In order to face the challenges posed by climate change and its consequent rise of sea levels, Rotterdam has begun the construction of some interesting floating structures. At the forefront of this project for climate-proof architecture is the Floating Pavilion which is made up of three bubble-like hemispheres located in the old harbor of Rotterdam.
Initiated by Rotterdam Climate Proof (under Rotterdam Climate Initiative), the pavilion which was designed for mixed use by PublicDomain and Deltasync architects represents innovation and sustainable climate-proof architecture.
Rotterdam, aiming to become World Capital of CO2 with 50 percent reduction in carbon emissions, also aspires to adapt to sea level rises. Beginning with the Floating Pavilion which currently hosts events and exhibitions, the idea is to construct floating homes to cater for the need for self-sufficient and flexible climate-proof housing.
Designed by Deltasync and PublicDomain, and initiated by Rotterdam Climate Proof, the Floating Pavilions were built by Dura Vermeer, and each of the hemispheres has a height of 40 feet with the floor covering an area the comparable to four tennis courts. Constructed from a tough anti-corrosive plastic which is about 100 times lighter than glass, the substance, called ETFE, makes the structure appear translucent.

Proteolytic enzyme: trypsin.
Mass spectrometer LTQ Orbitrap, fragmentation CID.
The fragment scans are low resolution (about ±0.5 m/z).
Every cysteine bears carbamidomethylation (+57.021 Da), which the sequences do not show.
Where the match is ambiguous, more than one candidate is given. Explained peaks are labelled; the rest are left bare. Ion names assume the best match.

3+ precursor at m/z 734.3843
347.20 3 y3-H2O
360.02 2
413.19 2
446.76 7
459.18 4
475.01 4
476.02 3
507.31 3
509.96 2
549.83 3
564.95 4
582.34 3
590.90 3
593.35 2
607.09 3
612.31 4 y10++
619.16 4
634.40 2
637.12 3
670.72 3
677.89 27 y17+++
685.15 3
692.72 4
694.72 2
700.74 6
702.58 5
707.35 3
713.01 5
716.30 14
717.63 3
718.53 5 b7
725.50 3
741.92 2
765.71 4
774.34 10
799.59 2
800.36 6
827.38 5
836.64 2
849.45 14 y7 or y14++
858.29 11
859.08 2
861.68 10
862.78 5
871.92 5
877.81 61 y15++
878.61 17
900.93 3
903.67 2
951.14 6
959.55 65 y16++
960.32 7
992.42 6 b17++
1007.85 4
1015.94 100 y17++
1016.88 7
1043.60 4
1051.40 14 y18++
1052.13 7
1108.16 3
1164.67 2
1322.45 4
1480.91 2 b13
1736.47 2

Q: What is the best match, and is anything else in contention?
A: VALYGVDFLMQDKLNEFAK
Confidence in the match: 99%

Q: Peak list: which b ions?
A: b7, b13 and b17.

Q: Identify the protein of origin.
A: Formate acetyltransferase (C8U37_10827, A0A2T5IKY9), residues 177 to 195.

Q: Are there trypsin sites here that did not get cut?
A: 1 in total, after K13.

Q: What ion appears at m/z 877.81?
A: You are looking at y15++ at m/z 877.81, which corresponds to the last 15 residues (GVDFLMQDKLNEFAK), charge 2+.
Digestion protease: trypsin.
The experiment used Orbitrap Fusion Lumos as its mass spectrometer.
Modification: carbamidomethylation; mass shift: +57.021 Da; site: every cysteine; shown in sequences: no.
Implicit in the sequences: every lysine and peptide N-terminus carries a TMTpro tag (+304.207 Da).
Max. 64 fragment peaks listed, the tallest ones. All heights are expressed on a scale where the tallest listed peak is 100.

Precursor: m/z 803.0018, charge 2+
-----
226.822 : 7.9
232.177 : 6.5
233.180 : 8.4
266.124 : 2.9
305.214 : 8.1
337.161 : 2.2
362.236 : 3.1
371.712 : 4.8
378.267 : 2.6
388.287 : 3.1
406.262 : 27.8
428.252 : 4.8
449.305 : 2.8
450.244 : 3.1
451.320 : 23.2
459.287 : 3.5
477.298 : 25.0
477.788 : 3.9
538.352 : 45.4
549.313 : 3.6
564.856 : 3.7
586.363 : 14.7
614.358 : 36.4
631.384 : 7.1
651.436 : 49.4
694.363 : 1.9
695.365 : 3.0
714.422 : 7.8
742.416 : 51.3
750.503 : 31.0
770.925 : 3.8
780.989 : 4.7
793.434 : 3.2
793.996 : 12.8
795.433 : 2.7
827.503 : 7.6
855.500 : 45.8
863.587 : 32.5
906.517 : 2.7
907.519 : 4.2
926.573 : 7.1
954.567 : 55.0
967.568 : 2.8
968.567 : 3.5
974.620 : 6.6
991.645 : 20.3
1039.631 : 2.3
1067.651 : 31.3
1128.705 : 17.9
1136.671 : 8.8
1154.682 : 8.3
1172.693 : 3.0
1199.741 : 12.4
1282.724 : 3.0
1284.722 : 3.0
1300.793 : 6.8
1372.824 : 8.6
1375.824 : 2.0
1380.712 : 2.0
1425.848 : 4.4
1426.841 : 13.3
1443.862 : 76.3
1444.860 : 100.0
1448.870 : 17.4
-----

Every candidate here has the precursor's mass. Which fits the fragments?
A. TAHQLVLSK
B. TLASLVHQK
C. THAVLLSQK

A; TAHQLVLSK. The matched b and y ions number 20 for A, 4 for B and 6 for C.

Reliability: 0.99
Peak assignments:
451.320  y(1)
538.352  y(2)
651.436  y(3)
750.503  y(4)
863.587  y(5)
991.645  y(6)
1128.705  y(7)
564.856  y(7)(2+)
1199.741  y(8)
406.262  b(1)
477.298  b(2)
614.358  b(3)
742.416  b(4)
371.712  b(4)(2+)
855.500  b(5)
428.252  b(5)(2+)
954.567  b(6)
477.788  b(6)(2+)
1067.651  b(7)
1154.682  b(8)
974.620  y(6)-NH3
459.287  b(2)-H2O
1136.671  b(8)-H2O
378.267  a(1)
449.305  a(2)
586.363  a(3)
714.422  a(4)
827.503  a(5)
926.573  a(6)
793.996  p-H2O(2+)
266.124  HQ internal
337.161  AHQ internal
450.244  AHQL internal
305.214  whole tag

Air conditioning and heating for the shelter is provided by the water and solar energy, used only in required areas of the structure. Toilet water for the pavilion is purified in the pavilion and returned to the water afterwards without any detrimental effects. The structure is scheduled to remain in Rijnhaven until 2015 due to its accessibility and calm waters.
Rotterdam plans to construct more of these floating structures, for use as living quarters, working and recreation, with the more than 13,000 climate-proof housing to be built by 2040 having about 1,200 built on water. As a realistic and innovative way to cater for the future’s challenges, these floating homes will be an attractive sight for Rotterdam in years to come.